Bienvenue chez nous!
Logo Ex Libris

No Idle Hands

  • Couverture cartonnée
  • 512 Nombre de pages
Anne L. Macdonald was for fifteen years chairperson of the history department of the National Cathedral School in W... Lire la suite
CHF 28.90
Habituellement expédié sous 2 à 3 semaines.

Description

Auteur
Anne L. Macdonald was for fifteen years chairperson of the history department of the National Cathedral School in Washington, D.C. She was the author of No Idle Hands: The Social History of American Knitting and Feminine Ingenuity: Women and Invention in America. She died in 2016.

Texte du rabat

"Fascinating . . . What is remarkable about this book is that a history of knitting can function so well as a survey of the changes in women's rolse over time."-The New York Times Book Review

An historian and lifelong knitter, Anne Macdonald expertly guides readers on a revealing tour of the history of knitting in America. In No Idle Hands, Macdonald considers how the necessity-and the pleasure-of knitting has shaped women's lives.

Here is the Colonial woman for whom idleness was a sin, and her Victorian counterpart, who enjoyed the pleasure of knitting while visiting with friends; the war wife eager to provide her man with warmth and comfort, and the modern woman busy creating fashionable handknits for herself and her family. Macdonald examines each phase of American history and gives us a clear and compelling look at life, then and now. And through it all, we see how knitting has played an important part in the way society has viewed women-and how women have viewed themselves.

Assembled from articles in magazines, knitting brochures, newspaper clippings and other primary sources, and featuring reproductions of advertisements, illustrations, and photographs from each period, No Idle Hands capture the texture of women's domestic lives throughout history with great wit and insight.

"Colorful and revealing . . . vivid . . . This book will intrigue needlewomen and students of domestic history alike."-The Washington Post Book World



Échantillon de lecture
Introduction
 
 
A social history like this was considered beyond the pale of “real” history when I was growing up, and I well remember my father’s indignation when his only son, a Yale history major, enrolled in a distinguished professor’s course in American social history that was irreverently nicknamed “Pots and Pans” by the prankish students. In those Depression days, my father equated expenditure on such “twaddle” with money down the drain, and the message was not lost on his youngest. When I hit the college big time a few years later, I prudently matriculated in political science and history, and consorted with kings, presidents, prime ministers and emperors, with a dash of wars and treaties on the side. The virtual dearth of women’s affairs in historical texts struck me as deplorable, but in the thirties and forties I was not spurred to demand exhumation of “Herstory.” Nor could I have conceived that one day I would write primarily on women, especially about their knitting!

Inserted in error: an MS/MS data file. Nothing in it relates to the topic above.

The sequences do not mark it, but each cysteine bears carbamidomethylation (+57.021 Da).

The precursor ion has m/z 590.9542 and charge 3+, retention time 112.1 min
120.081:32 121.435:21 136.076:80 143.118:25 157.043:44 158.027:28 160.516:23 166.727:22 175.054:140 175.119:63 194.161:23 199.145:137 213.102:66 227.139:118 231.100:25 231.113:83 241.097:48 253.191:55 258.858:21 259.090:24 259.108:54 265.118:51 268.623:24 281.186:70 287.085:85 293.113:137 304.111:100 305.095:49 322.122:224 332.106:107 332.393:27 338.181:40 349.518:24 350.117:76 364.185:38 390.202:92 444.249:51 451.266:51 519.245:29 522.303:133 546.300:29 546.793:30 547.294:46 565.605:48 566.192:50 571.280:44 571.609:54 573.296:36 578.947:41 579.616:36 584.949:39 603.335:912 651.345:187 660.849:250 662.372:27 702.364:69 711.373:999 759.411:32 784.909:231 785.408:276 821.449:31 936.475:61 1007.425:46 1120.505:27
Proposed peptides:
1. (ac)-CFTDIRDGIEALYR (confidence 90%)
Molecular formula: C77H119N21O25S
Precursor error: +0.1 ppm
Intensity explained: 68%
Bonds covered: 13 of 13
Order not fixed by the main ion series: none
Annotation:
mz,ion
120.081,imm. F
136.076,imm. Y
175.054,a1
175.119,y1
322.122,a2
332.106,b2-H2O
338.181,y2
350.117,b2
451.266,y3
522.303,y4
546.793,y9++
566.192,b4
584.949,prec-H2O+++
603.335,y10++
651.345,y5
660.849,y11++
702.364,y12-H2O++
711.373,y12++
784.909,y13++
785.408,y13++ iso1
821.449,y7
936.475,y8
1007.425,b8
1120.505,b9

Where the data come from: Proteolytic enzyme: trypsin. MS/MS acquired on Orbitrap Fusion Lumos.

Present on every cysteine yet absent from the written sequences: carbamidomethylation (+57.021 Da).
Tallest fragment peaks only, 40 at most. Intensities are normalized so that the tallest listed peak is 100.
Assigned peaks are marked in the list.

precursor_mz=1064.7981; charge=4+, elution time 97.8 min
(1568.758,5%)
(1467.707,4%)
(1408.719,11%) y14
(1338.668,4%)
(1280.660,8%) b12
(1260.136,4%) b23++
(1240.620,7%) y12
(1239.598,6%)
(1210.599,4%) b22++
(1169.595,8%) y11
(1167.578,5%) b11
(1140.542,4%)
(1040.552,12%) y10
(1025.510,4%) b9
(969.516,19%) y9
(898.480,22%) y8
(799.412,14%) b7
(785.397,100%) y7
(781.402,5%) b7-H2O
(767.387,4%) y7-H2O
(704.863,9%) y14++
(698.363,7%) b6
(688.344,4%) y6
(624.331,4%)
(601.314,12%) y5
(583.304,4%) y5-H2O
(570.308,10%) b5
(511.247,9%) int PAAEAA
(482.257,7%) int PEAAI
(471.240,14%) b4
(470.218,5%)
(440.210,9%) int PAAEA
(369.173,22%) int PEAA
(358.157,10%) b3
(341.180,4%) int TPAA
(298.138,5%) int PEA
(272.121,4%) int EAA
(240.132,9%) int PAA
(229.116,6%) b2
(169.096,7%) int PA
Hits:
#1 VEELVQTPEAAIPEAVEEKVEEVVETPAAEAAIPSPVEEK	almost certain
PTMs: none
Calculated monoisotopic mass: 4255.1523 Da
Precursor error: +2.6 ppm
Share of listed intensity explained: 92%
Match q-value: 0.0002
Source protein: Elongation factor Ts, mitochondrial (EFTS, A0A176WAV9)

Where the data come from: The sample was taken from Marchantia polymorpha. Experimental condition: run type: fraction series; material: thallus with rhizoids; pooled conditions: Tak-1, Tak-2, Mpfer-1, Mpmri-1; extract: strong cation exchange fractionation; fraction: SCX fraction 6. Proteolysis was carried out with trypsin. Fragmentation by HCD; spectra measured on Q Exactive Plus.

This book grew, not from a decision to “write women into history,” for knitting is certainly not the vehicle for elevation of their status, but from curiosity piqued by my own history of unflagging knitting. With no genetic endowment from a nonknitting mother (an architectural engineer/homemaker), an indifferent-knitter maternal grandmother (a proud college graduate whose unsolicited, pro-New Deal political comments kept the pot boiling in our Republican household) and a tatting but unapproachable paternal grandmother, my two sisters and I, impelled by some ancient urge, “took up the needle” and blossomed into dedicated sewers and knitters. To my knowledge, our brother (the aforementioned pots-and-pans fellow metamorphosed into bank president, horseman and knowledgeable collector of antiques) lifted a needle neither in anger nor in delight but luckily married a gifted and delightful stitcher.
 
Of my many questions about knitting, I kept returning to “Why don’t men knit?” I had heard that some men knit, but despite maintaining a vigil like an ornithologist scouting a rare species, I never actually spotted one until I had just begun this book—plain as day, right there on the subway! The preppily clad Capitol Hill staffer opened his cordovan briefcase, extracted a magnificent blue sweater on round needles and clicked away. From my briefcase, I plucked an article freshly duplicated at the Library of Congress, caught his attention and held up the headline: KNITTING IS GOOD FOR YOUR HEALTH. Bursting with laughter, he held it aloft for craning passengers, and everyone exchanged knitting stories for four stops, parting as old friends at the transfer point—an auspicious beginning.